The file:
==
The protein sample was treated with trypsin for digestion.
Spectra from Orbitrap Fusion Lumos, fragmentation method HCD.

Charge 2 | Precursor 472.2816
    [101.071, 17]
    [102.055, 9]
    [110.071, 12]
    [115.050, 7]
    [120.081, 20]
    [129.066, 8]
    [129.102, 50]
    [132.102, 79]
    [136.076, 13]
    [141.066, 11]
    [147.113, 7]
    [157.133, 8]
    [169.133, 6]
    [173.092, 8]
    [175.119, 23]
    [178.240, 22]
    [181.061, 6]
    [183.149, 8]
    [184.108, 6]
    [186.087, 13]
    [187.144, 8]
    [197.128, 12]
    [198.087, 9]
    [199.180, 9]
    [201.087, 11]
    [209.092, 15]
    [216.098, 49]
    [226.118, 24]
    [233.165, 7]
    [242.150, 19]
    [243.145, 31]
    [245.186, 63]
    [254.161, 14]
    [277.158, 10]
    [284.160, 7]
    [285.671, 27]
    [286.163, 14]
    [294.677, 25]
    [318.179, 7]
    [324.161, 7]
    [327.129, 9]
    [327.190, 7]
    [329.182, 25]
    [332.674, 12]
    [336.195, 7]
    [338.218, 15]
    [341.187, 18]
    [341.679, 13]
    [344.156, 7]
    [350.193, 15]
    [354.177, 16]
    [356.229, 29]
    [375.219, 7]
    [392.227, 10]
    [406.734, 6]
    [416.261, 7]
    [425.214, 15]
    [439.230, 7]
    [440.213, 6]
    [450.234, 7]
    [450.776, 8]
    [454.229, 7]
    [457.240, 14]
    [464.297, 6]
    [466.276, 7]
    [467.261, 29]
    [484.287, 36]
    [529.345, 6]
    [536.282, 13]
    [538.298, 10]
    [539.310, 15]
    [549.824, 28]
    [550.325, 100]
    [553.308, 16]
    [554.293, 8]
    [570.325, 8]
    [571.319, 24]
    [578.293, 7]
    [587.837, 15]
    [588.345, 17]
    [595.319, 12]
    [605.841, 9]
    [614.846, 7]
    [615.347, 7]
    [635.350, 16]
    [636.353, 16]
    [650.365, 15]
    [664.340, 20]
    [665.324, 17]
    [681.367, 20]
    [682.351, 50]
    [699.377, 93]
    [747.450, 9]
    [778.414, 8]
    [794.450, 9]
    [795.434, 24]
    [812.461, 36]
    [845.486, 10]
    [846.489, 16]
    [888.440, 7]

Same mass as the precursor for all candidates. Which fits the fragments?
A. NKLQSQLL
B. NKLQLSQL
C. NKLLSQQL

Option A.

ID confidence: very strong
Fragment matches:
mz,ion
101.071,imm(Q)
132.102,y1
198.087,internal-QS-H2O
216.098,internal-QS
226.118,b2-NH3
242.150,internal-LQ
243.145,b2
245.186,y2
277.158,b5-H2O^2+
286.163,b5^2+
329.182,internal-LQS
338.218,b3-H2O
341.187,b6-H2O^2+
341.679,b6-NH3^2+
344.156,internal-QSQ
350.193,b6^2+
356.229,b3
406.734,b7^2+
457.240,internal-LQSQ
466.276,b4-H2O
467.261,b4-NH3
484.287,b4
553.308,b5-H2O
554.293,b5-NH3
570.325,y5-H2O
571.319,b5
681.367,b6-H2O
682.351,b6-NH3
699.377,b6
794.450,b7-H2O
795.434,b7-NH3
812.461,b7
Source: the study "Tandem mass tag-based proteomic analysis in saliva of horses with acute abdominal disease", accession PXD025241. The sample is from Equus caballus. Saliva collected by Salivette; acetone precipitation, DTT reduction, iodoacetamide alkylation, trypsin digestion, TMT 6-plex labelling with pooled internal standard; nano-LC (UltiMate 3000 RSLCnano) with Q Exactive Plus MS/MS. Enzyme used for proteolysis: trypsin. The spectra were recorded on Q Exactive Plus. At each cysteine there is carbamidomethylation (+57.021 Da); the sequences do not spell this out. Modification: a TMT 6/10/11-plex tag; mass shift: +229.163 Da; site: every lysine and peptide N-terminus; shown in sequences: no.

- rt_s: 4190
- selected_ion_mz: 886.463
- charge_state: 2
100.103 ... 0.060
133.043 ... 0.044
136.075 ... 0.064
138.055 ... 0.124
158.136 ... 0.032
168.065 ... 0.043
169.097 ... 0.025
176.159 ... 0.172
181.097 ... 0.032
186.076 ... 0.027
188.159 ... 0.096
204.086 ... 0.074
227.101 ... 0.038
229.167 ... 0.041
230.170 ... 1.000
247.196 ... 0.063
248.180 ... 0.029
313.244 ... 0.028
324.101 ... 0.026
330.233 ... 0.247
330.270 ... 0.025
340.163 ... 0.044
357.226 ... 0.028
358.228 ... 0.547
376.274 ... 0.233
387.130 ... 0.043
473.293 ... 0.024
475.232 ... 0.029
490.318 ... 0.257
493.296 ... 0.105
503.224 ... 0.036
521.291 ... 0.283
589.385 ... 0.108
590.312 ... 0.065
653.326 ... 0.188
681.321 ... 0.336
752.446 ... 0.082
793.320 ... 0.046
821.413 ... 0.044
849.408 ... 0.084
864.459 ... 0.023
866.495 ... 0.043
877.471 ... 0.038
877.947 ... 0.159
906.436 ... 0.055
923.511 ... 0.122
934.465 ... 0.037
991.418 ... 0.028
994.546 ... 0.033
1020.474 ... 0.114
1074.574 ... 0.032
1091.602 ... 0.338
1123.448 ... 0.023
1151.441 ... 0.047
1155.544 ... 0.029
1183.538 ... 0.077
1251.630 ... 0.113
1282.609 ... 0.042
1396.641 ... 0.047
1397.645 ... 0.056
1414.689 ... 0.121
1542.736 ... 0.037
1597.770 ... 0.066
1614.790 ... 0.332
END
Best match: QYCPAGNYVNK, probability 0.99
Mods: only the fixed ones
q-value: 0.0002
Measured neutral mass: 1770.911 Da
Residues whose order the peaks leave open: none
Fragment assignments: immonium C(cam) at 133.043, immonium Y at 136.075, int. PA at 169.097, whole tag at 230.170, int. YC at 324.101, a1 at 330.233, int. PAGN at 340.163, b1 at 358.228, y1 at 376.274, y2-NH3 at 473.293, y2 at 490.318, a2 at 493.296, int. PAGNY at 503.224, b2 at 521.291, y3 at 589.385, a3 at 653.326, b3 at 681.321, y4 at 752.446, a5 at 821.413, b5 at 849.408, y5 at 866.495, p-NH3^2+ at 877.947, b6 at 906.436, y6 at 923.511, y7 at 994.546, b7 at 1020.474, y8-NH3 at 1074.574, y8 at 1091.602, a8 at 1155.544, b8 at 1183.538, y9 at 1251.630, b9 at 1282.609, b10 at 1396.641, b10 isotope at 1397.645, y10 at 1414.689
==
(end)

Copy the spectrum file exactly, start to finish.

The protein sample was treated with trypsin for digestion.
Spectra from Orbitrap Fusion Lumos, fragmentation method HCD.

Charge 2 | Precursor 472.2816
    [101.071, 17]
    [102.055, 9]
    [110.071, 12]
    [115.050, 7]
    [120.081, 20]
    [129.066, 8]
    [129.102, 50]
    [132.102, 79]
    [136.076, 13]
    [141.066, 11]
    [147.113, 7]
    [157.133, 8]
    [169.133, 6]
    [173.092, 8]
    [175.119, 23]
    [178.240, 22]
    [181.061, 6]
    [183.149, 8]
    [184.108, 6]
    [186.087, 13]
    [187.144, 8]
    [197.128, 12]
    [198.087, 9]
    [199.180, 9]
    [201.087, 11]
    [209.092, 15]
    [216.098, 49]
    [226.118, 24]
    [233.165, 7]
    [242.150, 19]
    [243.145, 31]
    [245.186, 63]
    [254.161, 14]
    [277.158, 10]
    [284.160, 7]
    [285.671, 27]
    [286.163, 14]
    [294.677, 25]
    [318.179, 7]
    [324.161, 7]
    [327.129, 9]
    [327.190, 7]
    [329.182, 25]
    [332.674, 12]
    [336.195, 7]
    [338.218, 15]
    [341.187, 18]
    [341.679, 13]
    [344.156, 7]
    [350.193, 15]
    [354.177, 16]
    [356.229, 29]
    [375.219, 7]
    [392.227, 10]
    [406.734, 6]
    [416.261, 7]
    [425.214, 15]
    [439.230, 7]
    [440.213, 6]
    [450.234, 7]
    [450.776, 8]
    [454.229, 7]
    [457.240, 14]
    [464.297, 6]
    [466.276, 7]
    [467.261, 29]
    [484.287, 36]
    [529.345, 6]
    [536.282, 13]
    [538.298, 10]
    [539.310, 15]
    [549.824, 28]
    [550.325, 100]
    [553.308, 16]
    [554.293, 8]
    [570.325, 8]
    [571.319, 24]
    [578.293, 7]
    [587.837, 15]
    [588.345, 17]
    [595.319, 12]
    [605.841, 9]
    [614.846, 7]
    [615.347, 7]
    [635.350, 16]
    [636.353, 16]
    [650.365, 15]
    [664.340, 20]
    [665.324, 17]
    [681.367, 20]
    [682.351, 50]
    [699.377, 93]
    [747.450, 9]
    [778.414, 8]
    [794.450, 9]
    [795.434, 24]
    [812.461, 36]
    [845.486, 10]
    [846.489, 16]
    [888.440, 7]

Same mass as the precursor for all candidates. Which fits the fragments?
A. NKLQSQLL
B. NKLQLSQL
C. NKLLSQQL

Option A.

ID confidence: very strong
Fragment matches:
mz,ion
101.071,imm(Q)
132.102,y1
198.087,internal-QS-H2O
216.098,internal-QS
226.118,b2-NH3
242.150,internal-LQ
243.145,b2
245.186,y2
277.158,b5-H2O^2+
286.163,b5^2+
329.182,internal-LQS
338.218,b3-H2O
341.187,b6-H2O^2+
341.679,b6-NH3^2+
344.156,internal-QSQ
350.193,b6^2+
356.229,b3
406.734,b7^2+
457.240,internal-LQSQ
466.276,b4-H2O
467.261,b4-NH3
484.287,b4
553.308,b5-H2O
554.293,b5-NH3
570.325,y5-H2O
571.319,b5
681.367,b6-H2O
682.351,b6-NH3
699.377,b6
794.450,b7-H2O
795.434,b7-NH3
812.461,b7
Source: the study "Tandem mass tag-based proteomic analysis in saliva of horses with acute abdominal disease", accession PXD025241. The sample is from Equus caballus. Saliva collected by Salivette; acetone precipitation, DTT reduction, iodoacetamide alkylation, trypsin digestion, TMT 6-plex labelling with pooled internal standard; nano-LC (UltiMate 3000 RSLCnano) with Q Exactive Plus MS/MS. Enzyme used for proteolysis: trypsin. The spectra were recorded on Q Exactive Plus. At each cysteine there is carbamidomethylation (+57.021 Da); the sequences do not spell this out. Modification: a TMT 6/10/11-plex tag; mass shift: +229.163 Da; site: every lysine and peptide N-terminus; shown in sequences: no.

- rt_s: 4190
- selected_ion_mz: 886.463
- charge_state: 2
100.103 ... 0.060
133.043 ... 0.044
136.075 ... 0.064
138.055 ... 0.124
158.136 ... 0.032
168.065 ... 0.043
169.097 ... 0.025
176.159 ... 0.172
181.097 ... 0.032
186.076 ... 0.027
188.159 ... 0.096
204.086 ... 0.074
227.101 ... 0.038
229.167 ... 0.041
230.170 ... 1.000
247.196 ... 0.063
248.180 ... 0.029
313.244 ... 0.028
324.101 ... 0.026
330.233 ... 0.247
330.270 ... 0.025
340.163 ... 0.044
357.226 ... 0.028
358.228 ... 0.547
376.274 ... 0.233
387.130 ... 0.043
473.293 ... 0.024
475.232 ... 0.029
490.318 ... 0.257
493.296 ... 0.105
503.224 ... 0.036
521.291 ... 0.283
589.385 ... 0.108
590.312 ... 0.065
653.326 ... 0.188
681.321 ... 0.336
752.446 ... 0.082
793.320 ... 0.046
821.413 ... 0.044
849.408 ... 0.084
864.459 ... 0.023
866.495 ... 0.043
877.471 ... 0.038
877.947 ... 0.159
906.436 ... 0.055
923.511 ... 0.122
934.465 ... 0.037
991.418 ... 0.028
994.546 ... 0.033
1020.474 ... 0.114
1074.574 ... 0.032
1091.602 ... 0.338
1123.448 ... 0.023
1151.441 ... 0.047
1155.544 ... 0.029
1183.538 ... 0.077
1251.630 ... 0.113
1282.609 ... 0.042
1396.641 ... 0.047
1397.645 ... 0.056
1414.689 ... 0.121
1542.736 ... 0.037
1597.770 ... 0.066
1614.790 ... 0.332
END
Best match: QYCPAGNYVNK, probability 0.99
Mods: only the fixed ones
q-value: 0.0002
Measured neutral mass: 1770.911 Da
Residues whose order the peaks leave open: none
Fragment assignments: immonium C(cam) at 133.043, immonium Y at 136.075, int. PA at 169.097, whole tag at 230.170, int. YC at 324.101, a1 at 330.233, int. PAGN at 340.163, b1 at 358.228, y1 at 376.274, y2-NH3 at 473.293, y2 at 490.318, a2 at 493.296, int. PAGNY at 503.224, b2 at 521.291, y3 at 589.385, a3 at 653.326, b3 at 681.321, y4 at 752.446, a5 at 821.413, b5 at 849.408, y5 at 866.495, p-NH3^2+ at 877.947, b6 at 906.436, y6 at 923.511, y7 at 994.546, b7 at 1020.474, y8-NH3 at 1074.574, y8 at 1091.602, a8 at 1155.544, b8 at 1183.538, y9 at 1251.630, b9 at 1282.609, b10 at 1396.641, b10 isotope at 1397.645, y10 at 1414.689